Jeremy Middleton today lobs an interesting grenade into a key debate for the North East.
In calling for the chairman of the Local Enterprise Partnership to be elected by businesses, Mr Middleton is looking to give this role more relevance and more accountability. These are laudable aims.
However, his call was not welcomed by two of his fellow board members at the LEP, Iain Malcolm and Paul Watson, both of them leaders of Labour councils in Tyne and Wear – and what they say has resonance too.
Since the Scottish referendum there has been a lot of talk about how we might remake the governance of Britain.
George Osborne, the Chancellor, has taken a big role in this debate, but he has become hung up on the role of metropolitan mayors. His keenness on a Boris for every English conurbation is generally not shared by voters.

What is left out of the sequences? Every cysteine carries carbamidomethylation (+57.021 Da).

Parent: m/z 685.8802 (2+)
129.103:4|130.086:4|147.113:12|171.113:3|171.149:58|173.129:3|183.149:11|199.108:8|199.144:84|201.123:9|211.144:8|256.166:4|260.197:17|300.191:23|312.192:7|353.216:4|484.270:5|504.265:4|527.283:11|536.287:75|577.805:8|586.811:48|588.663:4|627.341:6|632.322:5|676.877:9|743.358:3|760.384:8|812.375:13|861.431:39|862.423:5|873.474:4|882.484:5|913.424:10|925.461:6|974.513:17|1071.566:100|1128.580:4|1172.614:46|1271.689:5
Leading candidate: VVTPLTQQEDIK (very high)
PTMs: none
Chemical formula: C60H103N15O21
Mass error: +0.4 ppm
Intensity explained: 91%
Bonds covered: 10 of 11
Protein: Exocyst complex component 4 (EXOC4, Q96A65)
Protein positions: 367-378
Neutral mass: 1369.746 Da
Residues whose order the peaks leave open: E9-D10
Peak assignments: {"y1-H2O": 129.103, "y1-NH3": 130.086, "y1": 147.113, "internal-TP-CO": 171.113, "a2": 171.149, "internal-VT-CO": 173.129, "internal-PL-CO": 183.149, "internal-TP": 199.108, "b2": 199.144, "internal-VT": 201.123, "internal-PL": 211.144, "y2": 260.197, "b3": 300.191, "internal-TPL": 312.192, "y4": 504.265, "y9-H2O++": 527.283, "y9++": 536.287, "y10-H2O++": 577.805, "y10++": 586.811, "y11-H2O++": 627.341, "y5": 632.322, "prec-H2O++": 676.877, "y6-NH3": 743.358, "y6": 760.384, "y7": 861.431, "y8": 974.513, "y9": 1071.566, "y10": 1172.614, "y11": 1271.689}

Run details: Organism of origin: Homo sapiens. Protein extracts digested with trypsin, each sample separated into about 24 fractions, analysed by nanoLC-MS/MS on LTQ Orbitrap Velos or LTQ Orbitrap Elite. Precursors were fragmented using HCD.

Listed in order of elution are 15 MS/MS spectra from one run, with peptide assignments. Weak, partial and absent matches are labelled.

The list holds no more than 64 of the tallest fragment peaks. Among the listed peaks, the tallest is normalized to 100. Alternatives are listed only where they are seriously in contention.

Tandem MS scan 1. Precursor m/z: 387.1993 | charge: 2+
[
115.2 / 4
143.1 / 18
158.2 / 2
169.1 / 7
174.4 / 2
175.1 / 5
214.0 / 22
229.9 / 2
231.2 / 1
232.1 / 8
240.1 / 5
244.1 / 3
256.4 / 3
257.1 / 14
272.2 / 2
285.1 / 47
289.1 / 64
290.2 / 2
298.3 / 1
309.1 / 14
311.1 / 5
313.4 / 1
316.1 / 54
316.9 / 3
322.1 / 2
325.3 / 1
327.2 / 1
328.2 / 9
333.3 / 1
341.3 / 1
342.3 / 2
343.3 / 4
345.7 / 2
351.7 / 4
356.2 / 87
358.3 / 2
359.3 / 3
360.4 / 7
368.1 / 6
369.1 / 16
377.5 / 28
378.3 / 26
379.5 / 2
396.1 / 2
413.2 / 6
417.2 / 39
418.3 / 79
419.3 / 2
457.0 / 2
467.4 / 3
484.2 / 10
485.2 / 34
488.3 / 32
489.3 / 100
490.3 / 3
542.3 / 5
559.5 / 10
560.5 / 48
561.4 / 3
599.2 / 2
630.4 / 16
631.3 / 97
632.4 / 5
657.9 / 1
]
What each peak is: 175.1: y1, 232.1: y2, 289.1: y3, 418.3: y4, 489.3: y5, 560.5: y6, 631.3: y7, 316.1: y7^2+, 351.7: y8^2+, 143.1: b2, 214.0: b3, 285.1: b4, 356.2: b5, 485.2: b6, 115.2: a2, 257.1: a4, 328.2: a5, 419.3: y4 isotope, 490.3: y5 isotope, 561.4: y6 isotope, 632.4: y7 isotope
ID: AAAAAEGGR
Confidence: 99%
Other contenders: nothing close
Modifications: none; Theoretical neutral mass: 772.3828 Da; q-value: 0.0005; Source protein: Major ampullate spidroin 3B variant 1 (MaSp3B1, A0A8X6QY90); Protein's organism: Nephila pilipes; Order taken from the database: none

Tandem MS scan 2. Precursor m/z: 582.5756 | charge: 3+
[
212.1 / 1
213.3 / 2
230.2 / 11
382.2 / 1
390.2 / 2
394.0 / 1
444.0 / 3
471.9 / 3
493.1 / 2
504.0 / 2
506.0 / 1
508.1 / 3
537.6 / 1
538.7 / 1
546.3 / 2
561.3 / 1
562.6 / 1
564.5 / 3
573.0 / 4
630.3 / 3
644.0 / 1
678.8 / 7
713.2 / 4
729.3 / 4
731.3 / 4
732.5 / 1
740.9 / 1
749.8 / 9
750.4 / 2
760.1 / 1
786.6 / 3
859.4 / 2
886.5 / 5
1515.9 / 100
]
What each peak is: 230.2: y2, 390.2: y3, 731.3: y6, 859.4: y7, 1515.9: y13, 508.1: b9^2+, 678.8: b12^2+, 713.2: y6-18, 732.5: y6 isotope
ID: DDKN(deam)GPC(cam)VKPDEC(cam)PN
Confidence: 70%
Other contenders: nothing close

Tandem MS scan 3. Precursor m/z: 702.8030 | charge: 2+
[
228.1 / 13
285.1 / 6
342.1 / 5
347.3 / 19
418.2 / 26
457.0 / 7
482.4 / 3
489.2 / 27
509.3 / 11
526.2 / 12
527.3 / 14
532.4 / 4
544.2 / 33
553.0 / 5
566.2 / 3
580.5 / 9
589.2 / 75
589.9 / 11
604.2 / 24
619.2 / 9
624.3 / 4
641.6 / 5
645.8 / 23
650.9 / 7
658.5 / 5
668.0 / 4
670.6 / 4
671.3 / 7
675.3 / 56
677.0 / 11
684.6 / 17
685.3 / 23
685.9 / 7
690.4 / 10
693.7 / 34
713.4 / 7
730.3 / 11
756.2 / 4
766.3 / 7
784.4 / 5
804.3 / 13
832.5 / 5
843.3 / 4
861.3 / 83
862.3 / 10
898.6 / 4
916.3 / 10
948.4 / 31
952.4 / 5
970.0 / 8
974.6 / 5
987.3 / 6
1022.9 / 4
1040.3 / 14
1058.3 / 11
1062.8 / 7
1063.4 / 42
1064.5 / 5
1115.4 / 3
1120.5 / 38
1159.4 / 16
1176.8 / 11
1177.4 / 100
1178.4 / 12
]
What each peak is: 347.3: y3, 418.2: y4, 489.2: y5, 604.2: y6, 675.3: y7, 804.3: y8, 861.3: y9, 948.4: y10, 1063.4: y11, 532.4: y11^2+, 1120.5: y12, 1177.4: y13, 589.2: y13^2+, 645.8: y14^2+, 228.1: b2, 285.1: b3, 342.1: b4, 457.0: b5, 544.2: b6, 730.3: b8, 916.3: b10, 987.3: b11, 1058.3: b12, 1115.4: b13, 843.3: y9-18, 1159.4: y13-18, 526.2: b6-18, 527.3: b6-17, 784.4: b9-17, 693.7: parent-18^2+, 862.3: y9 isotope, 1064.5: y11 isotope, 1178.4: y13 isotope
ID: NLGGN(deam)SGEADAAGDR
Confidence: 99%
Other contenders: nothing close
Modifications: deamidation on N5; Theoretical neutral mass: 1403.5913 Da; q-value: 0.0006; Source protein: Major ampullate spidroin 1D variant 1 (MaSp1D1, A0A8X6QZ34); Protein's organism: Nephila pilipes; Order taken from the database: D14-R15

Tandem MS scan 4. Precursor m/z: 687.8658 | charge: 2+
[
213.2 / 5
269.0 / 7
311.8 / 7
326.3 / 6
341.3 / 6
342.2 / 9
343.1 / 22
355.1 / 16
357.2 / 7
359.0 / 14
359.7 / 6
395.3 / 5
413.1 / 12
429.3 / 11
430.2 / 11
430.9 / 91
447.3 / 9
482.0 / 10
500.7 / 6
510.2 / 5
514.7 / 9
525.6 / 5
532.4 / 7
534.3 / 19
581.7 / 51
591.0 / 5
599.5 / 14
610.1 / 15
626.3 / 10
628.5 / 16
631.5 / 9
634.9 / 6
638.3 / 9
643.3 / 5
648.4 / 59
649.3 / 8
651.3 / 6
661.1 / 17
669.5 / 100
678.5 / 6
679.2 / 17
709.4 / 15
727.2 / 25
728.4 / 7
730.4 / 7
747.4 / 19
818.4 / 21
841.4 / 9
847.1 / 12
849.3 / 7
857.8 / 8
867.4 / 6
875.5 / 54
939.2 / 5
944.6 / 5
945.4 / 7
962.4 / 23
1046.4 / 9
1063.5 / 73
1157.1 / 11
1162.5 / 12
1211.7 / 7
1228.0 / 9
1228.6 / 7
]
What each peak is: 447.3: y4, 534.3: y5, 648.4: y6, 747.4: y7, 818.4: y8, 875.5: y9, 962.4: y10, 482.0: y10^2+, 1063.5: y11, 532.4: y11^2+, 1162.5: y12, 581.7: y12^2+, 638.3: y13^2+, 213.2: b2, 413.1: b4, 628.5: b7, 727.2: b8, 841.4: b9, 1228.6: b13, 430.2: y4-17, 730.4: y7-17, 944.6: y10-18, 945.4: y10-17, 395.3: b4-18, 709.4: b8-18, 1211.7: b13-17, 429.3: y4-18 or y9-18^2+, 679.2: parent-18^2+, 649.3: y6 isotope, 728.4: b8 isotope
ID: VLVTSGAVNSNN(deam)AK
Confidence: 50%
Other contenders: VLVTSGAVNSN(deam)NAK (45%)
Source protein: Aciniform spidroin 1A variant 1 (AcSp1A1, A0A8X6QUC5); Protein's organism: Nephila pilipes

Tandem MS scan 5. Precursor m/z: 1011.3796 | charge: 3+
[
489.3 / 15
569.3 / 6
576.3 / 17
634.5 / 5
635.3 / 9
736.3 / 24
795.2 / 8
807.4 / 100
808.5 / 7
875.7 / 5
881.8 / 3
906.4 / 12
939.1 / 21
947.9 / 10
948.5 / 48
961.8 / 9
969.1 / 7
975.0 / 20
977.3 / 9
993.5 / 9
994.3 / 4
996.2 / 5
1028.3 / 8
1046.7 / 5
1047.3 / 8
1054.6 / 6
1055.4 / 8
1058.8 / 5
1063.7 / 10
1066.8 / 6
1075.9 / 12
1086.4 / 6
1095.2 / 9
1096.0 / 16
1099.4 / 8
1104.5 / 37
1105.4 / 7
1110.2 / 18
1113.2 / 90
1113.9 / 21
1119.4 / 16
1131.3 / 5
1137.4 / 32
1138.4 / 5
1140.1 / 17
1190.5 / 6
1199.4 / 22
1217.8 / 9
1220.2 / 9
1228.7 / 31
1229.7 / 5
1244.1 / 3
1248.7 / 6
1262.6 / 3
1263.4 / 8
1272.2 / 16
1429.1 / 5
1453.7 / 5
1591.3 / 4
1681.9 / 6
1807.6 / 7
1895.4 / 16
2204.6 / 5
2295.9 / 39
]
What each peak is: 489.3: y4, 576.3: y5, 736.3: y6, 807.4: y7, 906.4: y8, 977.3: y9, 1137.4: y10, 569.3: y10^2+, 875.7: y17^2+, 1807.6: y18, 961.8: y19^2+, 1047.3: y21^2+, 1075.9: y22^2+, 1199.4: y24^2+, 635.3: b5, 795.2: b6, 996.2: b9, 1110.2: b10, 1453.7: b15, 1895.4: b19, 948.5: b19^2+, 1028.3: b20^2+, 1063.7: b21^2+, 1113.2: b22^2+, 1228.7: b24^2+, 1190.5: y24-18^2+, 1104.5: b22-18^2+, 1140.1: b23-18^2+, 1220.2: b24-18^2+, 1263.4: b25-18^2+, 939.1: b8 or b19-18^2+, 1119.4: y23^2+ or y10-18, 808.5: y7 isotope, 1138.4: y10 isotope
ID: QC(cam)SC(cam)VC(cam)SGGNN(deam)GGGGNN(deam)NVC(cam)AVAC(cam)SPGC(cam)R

An English parliament is a non-starter, so our future governance seems to lie with a mix of combined authorities, local councils and the LEP. This lacks coherence.
Coun Malcolm is wrong to say Mr Middleton’s call is a “Conservative ploy.” But he is right to say that too much of the discussion is centring on structures rather than on devolution. This is inevitable when the structures are ill-defined and continuing to develop.
Ultimately, the roles of the North East Combined Authority and the LEP may converge to produce a powerful and authoritative body of business leaders and politicians.
The debate about structure is important because if we get it right we could reap a valuable dividend. Talking about it is fine. But what we really need is for the parties to lay out a coherent vision for governance at this year’s election.